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An Ethical and Progressive Scientific Policy

 by Bennett Gordon


Tags: Politics, Science and Technology, ethics, cloning, biomedicine, Democracy Journal, The New Atlantis,

Eight years of scientific repression under the Bush administration gave progressives an overly idealized view of science. President Obama was hailed after issuing an order promising that his administration would “base our public policies on the soundest science.” Taken to an extreme, Marcy Darnovsky writes for Democracy Journal, that the subjugation of policy to science threatens progressive ethics. Biomedical advancements from cloning to sex selection, racially targeted drugs to commercial surrogacy, demand ethical and political discussion and consideration.

Progressives were right to fight against the Bush administration’s suppression of environmental research and the undue influence that fundamentalist Christians had over the public policy, Darnovsky writes. The problem is that eight years of fighting against those policies has left progressives with a kind of dangerous reflexive libertarianism that, according to Darnovsky, has the tendency to “discount the importance of regulation and oversight of scientific practice and application.”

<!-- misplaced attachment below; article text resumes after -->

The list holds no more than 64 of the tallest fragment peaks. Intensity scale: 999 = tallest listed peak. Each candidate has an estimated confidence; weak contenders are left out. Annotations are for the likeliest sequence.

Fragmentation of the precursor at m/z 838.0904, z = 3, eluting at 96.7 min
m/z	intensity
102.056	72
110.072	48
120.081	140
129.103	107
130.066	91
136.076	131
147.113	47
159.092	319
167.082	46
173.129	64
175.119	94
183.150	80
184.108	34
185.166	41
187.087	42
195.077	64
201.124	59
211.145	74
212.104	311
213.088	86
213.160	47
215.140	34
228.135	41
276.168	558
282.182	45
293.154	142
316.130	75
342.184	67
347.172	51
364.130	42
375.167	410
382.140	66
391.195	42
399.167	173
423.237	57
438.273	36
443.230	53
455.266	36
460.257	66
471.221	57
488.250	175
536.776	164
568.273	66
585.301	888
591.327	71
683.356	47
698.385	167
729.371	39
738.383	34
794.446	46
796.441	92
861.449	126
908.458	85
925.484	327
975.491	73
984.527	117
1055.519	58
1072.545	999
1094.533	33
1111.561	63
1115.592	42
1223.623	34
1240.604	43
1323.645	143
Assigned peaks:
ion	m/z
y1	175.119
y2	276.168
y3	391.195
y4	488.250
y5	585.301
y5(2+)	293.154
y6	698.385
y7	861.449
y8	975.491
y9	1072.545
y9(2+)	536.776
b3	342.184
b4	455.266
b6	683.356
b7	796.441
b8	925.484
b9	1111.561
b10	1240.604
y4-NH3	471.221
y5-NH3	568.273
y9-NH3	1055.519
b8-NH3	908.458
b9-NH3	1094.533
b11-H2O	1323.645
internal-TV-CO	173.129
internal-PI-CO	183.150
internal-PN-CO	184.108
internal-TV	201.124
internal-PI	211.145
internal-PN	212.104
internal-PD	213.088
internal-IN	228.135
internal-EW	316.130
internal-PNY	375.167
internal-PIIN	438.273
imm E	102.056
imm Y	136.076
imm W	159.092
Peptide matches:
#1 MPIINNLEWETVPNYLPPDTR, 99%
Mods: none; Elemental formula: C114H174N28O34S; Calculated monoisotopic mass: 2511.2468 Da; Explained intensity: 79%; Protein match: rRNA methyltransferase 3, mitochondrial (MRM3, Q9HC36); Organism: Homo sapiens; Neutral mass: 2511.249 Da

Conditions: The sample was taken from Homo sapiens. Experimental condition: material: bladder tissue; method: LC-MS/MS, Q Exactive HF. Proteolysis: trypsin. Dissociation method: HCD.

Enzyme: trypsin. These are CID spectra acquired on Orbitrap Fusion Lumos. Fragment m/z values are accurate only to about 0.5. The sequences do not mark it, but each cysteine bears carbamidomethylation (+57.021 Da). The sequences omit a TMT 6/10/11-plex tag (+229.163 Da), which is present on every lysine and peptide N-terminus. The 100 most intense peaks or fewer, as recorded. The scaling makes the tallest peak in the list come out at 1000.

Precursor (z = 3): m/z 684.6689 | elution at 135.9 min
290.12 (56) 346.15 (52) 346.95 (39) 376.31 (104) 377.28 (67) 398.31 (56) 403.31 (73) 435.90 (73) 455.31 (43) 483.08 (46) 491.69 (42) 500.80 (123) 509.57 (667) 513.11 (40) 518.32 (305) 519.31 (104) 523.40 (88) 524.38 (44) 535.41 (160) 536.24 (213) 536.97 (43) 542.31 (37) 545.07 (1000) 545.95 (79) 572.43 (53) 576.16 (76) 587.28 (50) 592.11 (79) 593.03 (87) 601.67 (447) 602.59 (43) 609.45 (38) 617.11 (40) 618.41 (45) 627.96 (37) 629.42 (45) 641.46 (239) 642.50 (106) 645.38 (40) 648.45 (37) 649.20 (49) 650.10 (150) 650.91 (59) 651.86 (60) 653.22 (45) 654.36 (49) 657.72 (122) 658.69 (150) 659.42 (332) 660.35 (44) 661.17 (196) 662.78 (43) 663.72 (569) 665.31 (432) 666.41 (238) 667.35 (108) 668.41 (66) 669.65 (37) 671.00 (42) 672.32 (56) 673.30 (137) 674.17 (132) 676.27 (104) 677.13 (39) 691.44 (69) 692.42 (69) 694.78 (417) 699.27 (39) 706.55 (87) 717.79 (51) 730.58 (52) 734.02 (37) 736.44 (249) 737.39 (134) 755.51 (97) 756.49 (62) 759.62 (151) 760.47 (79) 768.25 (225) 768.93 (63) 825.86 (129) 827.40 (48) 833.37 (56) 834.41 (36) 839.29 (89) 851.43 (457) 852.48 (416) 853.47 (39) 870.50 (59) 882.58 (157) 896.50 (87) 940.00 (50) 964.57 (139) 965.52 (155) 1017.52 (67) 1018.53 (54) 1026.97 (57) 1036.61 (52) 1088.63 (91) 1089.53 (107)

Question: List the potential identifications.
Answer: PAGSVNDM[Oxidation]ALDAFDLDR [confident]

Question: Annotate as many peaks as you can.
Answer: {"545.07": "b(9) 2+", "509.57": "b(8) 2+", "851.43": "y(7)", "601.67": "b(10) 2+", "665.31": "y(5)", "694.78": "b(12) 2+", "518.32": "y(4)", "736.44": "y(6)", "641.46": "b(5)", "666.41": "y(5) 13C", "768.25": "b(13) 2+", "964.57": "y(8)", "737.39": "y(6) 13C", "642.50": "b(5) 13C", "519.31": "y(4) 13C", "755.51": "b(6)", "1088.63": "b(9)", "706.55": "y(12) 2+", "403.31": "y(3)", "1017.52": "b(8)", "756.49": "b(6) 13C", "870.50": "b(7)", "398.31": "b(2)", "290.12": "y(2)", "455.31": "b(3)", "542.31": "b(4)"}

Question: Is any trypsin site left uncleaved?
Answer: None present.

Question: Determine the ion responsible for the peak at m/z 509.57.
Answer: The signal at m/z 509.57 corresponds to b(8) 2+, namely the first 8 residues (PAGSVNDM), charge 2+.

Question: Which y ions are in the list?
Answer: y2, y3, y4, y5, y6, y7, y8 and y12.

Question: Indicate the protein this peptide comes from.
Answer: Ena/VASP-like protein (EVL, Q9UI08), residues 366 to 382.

The idealization of science, and the discounting of moral and ethical dilemmas inherent in biomedical advances, also gives fodder to progressivism’s opponents. According to the conservative journal The New Atlantis, “Obama never articulates any moral principle other than the absolute sovereignty of scientific activity.” The journal attacks Obama’s politics as “a kind of techno-aristocracy—hypereducated elites with specialized politico-scientific expertise are singled out to manage the benighted rest of us.”

The United States, in fact, remains an outlier for its lack of oversight for genetic modification, assisted reproduction, and other biomedical technologies, according to Darnovsky. Such medical advances could yield benefits, but ethical considerations should come into play. Instead of insulating science from politics, Darnovsky writes that progressives should seek out an ideology that “welcomes the benefits of human biotechnologies while opposing their harmful, excessive, and unprogressive uses.”

Sources: Democracy Journal (article not available online), The New Atlantis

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